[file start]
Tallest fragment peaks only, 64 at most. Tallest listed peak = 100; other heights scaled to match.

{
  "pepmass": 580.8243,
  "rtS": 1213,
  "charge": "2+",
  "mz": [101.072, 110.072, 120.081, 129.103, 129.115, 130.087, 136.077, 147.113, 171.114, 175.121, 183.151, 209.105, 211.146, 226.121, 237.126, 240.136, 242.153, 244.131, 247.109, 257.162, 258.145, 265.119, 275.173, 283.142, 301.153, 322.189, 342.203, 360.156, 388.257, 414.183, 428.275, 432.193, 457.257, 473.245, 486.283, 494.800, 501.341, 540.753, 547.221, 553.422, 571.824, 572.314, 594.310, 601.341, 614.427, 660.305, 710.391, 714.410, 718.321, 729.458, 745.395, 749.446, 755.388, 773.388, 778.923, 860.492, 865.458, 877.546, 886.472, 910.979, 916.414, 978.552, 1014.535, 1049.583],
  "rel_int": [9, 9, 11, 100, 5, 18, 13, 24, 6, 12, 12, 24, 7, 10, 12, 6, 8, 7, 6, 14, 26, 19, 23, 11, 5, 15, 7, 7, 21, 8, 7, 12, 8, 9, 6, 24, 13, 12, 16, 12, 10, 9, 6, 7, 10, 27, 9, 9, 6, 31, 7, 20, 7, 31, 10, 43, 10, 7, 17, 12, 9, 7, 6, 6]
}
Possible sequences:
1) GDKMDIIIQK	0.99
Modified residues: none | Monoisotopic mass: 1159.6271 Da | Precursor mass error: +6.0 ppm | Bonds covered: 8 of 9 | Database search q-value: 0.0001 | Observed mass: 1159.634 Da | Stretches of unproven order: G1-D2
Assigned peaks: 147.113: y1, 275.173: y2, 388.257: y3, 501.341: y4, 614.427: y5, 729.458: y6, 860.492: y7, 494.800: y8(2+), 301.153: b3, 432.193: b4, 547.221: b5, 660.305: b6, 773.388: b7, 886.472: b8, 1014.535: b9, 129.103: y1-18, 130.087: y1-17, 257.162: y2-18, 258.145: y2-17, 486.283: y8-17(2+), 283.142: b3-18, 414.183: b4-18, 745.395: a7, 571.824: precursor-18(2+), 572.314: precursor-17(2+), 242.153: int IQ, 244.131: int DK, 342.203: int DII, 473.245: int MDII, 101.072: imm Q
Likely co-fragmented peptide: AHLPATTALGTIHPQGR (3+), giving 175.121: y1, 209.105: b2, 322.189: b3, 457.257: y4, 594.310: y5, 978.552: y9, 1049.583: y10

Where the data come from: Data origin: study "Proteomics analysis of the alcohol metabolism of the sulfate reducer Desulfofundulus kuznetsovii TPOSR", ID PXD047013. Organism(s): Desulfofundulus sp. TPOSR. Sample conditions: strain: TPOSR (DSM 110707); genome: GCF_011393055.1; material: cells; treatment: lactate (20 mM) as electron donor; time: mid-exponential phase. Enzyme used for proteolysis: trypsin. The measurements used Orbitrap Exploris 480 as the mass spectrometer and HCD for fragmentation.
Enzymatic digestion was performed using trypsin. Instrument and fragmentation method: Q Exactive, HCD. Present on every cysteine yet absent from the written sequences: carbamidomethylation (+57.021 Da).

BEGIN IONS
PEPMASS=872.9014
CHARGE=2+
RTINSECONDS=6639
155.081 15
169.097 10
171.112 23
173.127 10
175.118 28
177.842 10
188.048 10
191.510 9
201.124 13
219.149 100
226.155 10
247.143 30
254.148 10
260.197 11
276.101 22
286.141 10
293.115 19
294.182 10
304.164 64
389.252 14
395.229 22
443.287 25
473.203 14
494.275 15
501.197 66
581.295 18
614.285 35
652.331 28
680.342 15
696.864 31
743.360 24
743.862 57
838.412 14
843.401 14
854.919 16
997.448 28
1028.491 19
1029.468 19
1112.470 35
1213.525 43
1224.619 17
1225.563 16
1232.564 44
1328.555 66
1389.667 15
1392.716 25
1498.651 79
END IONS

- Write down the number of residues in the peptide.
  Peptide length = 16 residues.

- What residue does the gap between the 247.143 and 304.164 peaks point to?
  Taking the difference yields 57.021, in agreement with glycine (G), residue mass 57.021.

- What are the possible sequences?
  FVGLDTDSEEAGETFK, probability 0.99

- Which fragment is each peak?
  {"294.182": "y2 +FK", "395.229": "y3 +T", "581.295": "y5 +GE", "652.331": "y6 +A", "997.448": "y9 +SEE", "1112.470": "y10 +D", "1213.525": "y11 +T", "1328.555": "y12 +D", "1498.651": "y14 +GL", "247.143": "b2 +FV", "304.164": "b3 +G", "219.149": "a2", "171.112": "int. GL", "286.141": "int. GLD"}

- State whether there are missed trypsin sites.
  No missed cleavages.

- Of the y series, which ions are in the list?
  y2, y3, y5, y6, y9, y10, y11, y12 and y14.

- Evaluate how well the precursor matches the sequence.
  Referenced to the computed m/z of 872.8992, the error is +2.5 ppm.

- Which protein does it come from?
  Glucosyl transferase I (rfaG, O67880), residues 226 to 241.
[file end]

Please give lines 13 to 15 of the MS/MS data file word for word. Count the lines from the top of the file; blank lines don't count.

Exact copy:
Likely co-fragmented peptide: AHLPATTALGTIHPQGR (3+), giving 175.121: y1, 209.105: b2, 322.189: b3, 457.257: y4, 594.310: y5, 978.552: y9, 1049.583: y10

Where the data come from: Data origin: study "Proteomics analysis of the alcohol metabolism of the sulfate reducer Desulfofundulus kuznetsovii TPOSR", ID PXD047013. Organism(s): Desulfofundulus sp. TPOSR. Sample conditions: strain: TPOSR (DSM 110707); genome: GCF_011393055.1; material: cells; treatment: lactate (20 mM) as electron donor; time: mid-exponential phase. Enzyme used for proteolysis: trypsin. The measurements used Orbitrap Exploris 480 as the mass spectrometer and HCD for fragmentation.
Enzymatic digestion was performed using trypsin. Instrument and fragmentation method: Q Exactive, HCD. Present on every cysteine yet absent from the written sequences: carbamidomethylation (+57.021 Da).